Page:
The Fly on the Wall
“To boldly go where no man has gone before,” says the motto of the starship Enterprise. Though from a later decade, this famous line from the Star Trek series encapsulates the spirit of adventure and passion for knowledge shared by many science and technology enthusiasts throughout the 50s. This decade saw the development of many achievements in man’s quest for knowledge and an understanding of his universe, leading scientists to become more emboldened in their experiments as they mindlessly worked in pursuit of answers.
The 1958 film, The Fly, presents to the viewer two aspects of this desire for knowledge through the hardships of a scientist named Andre Delambre. Blinded by the idea that his discovery of a teleportation device is a ground-breaking achievement that will benefit mankind, Delambre later on becomes careless, resulting in his head and hand transforming into those of a fly. In this way, the film is able to comment on how the well-meaning, passionate desire of scientists to learn more can easily change into mindless self-indulgence and the regard of oneself as godly. Consequently, it can be said that the movie is a form of a morality play, where the protagonist decides between disrupting the forces of nature and tampering with creation, or avoiding the unknown and living a safe, comfortable life.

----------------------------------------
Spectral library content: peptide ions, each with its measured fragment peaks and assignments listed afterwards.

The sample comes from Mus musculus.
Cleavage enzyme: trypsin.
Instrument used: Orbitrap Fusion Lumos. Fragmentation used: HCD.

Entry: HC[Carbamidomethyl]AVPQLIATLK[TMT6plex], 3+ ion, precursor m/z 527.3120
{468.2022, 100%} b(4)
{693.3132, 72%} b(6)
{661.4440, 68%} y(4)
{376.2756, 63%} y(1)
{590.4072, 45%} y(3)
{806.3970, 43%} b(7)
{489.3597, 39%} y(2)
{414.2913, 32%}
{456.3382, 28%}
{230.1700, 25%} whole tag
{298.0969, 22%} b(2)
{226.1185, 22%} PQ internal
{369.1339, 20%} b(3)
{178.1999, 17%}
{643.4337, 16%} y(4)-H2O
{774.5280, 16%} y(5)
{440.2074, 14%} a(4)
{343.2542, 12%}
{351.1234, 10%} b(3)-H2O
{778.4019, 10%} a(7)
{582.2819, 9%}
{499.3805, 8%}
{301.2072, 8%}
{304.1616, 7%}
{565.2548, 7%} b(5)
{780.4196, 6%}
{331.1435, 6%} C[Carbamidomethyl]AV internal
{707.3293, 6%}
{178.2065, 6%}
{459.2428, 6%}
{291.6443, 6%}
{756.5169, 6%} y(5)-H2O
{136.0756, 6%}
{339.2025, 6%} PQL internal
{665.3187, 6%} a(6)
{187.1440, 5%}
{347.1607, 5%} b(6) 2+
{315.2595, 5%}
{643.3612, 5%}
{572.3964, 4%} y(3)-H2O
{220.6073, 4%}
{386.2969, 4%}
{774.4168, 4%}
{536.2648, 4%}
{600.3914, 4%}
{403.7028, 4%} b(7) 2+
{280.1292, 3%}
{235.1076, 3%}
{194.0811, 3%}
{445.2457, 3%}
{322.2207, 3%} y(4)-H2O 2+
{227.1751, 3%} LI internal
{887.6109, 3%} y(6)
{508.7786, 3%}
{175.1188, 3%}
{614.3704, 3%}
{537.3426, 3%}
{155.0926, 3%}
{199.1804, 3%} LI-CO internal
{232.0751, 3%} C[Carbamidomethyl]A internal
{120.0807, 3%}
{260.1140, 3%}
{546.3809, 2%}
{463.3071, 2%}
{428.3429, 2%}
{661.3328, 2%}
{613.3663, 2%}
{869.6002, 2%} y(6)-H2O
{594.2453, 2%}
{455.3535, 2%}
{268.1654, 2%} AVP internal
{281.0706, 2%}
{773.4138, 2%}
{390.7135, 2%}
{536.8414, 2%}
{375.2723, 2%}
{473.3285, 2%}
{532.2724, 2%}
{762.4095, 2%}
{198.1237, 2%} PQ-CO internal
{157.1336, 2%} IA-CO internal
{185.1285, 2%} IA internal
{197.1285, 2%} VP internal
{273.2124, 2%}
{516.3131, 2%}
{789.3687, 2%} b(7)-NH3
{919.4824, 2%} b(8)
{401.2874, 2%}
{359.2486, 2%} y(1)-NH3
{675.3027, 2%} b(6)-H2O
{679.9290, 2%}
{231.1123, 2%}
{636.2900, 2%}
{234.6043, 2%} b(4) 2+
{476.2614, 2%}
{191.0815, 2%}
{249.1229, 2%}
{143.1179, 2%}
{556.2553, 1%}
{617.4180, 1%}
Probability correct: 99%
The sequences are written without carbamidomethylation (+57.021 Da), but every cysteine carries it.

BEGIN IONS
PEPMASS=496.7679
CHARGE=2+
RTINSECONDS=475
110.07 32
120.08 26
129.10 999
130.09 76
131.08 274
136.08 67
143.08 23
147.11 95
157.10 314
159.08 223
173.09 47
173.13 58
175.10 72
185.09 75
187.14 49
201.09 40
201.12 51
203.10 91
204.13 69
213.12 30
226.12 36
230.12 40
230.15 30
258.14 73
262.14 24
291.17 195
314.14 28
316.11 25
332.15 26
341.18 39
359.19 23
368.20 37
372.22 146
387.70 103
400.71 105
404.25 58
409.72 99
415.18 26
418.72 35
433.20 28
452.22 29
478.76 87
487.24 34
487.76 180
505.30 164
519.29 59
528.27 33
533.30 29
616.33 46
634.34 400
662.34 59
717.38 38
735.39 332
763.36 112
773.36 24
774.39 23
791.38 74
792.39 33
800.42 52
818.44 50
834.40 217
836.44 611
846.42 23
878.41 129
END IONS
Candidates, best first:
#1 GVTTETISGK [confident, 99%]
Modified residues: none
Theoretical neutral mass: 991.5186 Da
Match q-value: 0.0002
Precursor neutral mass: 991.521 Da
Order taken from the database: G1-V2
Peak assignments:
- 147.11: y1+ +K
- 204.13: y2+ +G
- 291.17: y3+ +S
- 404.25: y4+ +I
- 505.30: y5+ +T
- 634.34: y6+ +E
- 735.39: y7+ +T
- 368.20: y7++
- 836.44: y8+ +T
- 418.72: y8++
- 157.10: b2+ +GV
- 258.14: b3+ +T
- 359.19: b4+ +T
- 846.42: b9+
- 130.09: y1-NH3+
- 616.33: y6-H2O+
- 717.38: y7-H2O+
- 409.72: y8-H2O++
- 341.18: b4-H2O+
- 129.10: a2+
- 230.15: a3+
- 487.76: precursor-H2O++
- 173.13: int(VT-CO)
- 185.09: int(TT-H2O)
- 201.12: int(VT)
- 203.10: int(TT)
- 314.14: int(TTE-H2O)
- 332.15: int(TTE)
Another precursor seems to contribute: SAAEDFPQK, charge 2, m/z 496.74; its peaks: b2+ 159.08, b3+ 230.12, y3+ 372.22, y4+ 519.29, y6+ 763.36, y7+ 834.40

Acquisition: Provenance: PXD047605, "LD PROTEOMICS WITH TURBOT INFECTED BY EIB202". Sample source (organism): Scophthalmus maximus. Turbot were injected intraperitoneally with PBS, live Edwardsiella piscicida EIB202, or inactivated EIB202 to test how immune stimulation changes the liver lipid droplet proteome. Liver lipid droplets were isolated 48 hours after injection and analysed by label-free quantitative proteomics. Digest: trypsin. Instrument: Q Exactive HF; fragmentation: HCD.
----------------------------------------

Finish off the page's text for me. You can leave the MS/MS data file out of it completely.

As a whole, watching the film was definitely an interesting experience, seeing as how it’s not the usual genre that I am attracted to. Though admittedly dragging at the beginning, the film keeps the viewer at the edge of her seat, and pokes at her to begin asking questions and to wonder what the search for knowledge truly means and truly entails. To boldly go where no man has gone before, indeed – and to risk everything just to understand and to get back.